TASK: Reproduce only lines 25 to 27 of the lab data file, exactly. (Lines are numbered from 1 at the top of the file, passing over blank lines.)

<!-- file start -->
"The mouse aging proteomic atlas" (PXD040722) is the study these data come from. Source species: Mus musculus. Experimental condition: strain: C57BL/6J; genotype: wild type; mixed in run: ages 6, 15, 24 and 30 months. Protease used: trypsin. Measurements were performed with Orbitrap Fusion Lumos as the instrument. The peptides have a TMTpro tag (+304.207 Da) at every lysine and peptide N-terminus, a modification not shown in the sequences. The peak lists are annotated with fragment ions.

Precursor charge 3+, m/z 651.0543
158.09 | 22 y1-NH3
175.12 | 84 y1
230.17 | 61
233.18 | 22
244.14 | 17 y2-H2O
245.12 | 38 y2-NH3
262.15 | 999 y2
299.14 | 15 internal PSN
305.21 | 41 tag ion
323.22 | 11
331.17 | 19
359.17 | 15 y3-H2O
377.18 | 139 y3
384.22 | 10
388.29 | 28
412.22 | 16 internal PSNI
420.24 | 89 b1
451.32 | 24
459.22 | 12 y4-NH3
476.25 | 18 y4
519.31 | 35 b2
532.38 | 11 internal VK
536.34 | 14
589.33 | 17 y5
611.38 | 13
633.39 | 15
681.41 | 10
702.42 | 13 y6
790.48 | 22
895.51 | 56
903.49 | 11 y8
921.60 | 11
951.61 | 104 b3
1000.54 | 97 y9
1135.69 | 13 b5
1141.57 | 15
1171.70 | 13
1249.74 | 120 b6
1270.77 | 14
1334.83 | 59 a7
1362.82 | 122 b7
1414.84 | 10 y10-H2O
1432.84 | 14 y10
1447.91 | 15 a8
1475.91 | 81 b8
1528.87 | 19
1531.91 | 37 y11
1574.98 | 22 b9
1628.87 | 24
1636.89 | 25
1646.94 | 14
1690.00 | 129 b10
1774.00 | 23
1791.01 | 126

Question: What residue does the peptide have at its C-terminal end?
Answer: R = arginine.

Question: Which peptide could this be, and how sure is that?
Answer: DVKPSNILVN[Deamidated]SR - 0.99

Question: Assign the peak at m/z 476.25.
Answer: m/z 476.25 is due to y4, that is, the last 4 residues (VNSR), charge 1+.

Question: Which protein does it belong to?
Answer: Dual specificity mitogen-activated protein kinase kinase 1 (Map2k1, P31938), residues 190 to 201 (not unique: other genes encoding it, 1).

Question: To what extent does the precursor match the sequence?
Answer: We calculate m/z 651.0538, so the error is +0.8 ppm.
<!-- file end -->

536.34 | 14
589.33 | 17 y5
611.38 | 13